BYU football: Defensive lineman Marques Johnson fitting in — both on and off the gridiron — at BYU

Published: Thursday, Nov. 7 2013 11:20 p.m. MST

BYU's Eathyn Manumaleuna, left and Romney Fuga run on BYU's first day of spring football practice Monday, March 5, 2012, in Provo, Utah.  
 (Tom Smart, Deseret News) BYU's Eathyn Manumaleuna, left and Romney Fuga run on BYU's first day of spring football practice Monday, March 5, 2012, in Provo, Utah. (Tom Smart, Deseret News)

PROVO — It took longer than some expected, but junior college transfer Marques Johnson is making a significant contribution on BYU's defensive front.

The El Camino (Calif.) Junior College product has seen his reps increase steadily with every game this season. He has played primarily at nose tackle, spelling starter Eathyn Manumaleuna, but recent contests have seen him take a majority of reps at nose tackle while Manumaleuna has played primarily at defensive end.

Johnson’s recent emergence couldn’t have come at a better time.

With BYU preparing for a rare competitive November game against Wisconsin, quality depth up front will be paramount.

The Badgers present few frills with their offensive attack — preferring to run the ball right at opposing defenses with an offensive line that averages around 320 pounds per player. The approach has produced a 287-rushing-yards-per-game average along with an outstanding 6.7-yards-per-rush average.

“There’s some big boys we’ll be going up against. No doubt,” Johnson said. “I believe this is going to be a big test for us and I’m excited. I’ve just been excited to contribute anywhere for this team, but yeah, I’m real excited for this game. We all are.”

FITTING IN OFF THE FIELD: Johnson’s recent strides at fitting in, and finding a place, seem to run concurrent with him feeling comfortable at BYU away from the football facilities. It's not always an easy task for minority, non-LDS athletes to fit in with BYU’s unique culture, but Johnson has the right social makeup for it.

“I like quiet and I like time just to study, read and relax. I’ve found BYU is perfect for that,” Johnson said. “It’s part of the reason I came here in the first place, but it’s definitely been a challenge adapting to what this place is. Now that I’ve been here awhile, I love it.”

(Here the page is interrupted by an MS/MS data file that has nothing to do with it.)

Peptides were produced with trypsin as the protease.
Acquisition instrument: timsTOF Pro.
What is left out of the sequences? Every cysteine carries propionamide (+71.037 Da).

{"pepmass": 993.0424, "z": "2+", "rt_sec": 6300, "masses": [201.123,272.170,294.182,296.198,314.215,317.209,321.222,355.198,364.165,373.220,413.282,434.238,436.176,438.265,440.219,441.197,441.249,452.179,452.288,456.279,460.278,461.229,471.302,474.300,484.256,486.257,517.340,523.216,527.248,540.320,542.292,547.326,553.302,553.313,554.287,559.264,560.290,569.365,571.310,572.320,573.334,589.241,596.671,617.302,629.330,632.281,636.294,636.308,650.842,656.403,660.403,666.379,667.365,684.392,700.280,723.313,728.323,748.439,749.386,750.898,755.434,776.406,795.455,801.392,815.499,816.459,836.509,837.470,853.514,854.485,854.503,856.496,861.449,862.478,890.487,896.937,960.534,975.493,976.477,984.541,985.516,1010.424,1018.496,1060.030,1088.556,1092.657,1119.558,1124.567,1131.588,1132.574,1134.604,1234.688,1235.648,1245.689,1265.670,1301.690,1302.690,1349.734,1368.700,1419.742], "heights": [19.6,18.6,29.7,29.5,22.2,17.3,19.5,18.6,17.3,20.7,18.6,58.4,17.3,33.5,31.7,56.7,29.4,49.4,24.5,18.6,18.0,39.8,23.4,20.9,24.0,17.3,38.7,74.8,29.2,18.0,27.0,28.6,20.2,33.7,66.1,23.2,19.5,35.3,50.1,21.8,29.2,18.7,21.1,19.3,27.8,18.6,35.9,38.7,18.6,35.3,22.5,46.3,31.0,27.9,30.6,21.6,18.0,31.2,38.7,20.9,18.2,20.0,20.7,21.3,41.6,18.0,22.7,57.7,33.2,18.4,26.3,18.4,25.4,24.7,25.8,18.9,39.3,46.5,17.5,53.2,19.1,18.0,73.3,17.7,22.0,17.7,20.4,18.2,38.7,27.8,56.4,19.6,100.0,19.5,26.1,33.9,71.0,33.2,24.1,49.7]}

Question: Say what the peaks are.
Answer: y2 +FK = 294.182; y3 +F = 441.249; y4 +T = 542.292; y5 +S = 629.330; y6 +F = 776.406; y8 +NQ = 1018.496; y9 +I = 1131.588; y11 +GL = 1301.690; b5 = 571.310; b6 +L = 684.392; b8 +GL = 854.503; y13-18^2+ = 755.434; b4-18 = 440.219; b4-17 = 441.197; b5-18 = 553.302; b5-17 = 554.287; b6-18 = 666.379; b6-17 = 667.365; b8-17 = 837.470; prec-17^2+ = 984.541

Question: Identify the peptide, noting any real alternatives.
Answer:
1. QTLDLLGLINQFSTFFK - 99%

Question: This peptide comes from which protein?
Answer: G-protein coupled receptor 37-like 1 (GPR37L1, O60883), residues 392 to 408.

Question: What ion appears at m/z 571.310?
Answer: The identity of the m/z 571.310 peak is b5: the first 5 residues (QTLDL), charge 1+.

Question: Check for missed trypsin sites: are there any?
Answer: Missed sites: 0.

Johnson signed with BYU prior to the 2012 season, but was forced to redshirt due to injury. The redshirting process made his acclimation more challenging.

“It’s not easy feeling you’re part of everything when you’re out with injury,” Johnson said. “You want to help the team so much, but you can’t, and that’s really hard. Meanwhile you’re trying to adjust to school, the new environment. It wasn’t the easiest year for me sitting out, but I’m stronger for it now.”

STRENGTH ON STRENGTH: In recent contests, BYU defensive coaches have frequently employed a jumbo front consisting of Johnson at nose tackle, Manumaleuna at end and true freshman Merrill Taliauli at the other end. That’s more than 900 pounds of mass for an offensive line to contest with.

It would seem natural that coaches would employ this front against Wisconsin’s smash-mouth offensive attack.

“I don’t know if they started playing all three of us for that reason, but I love it,” Johnson said. “I mean, having Eathyn there with me (and Taliauli) — that’s a lot of strength and I feel we play real well together. It’s just another look we can throw at a defense and we’ll see how it goes against Wisconsin.”

Email: bgurney@desnews.com Twitter: @BrandonCGurney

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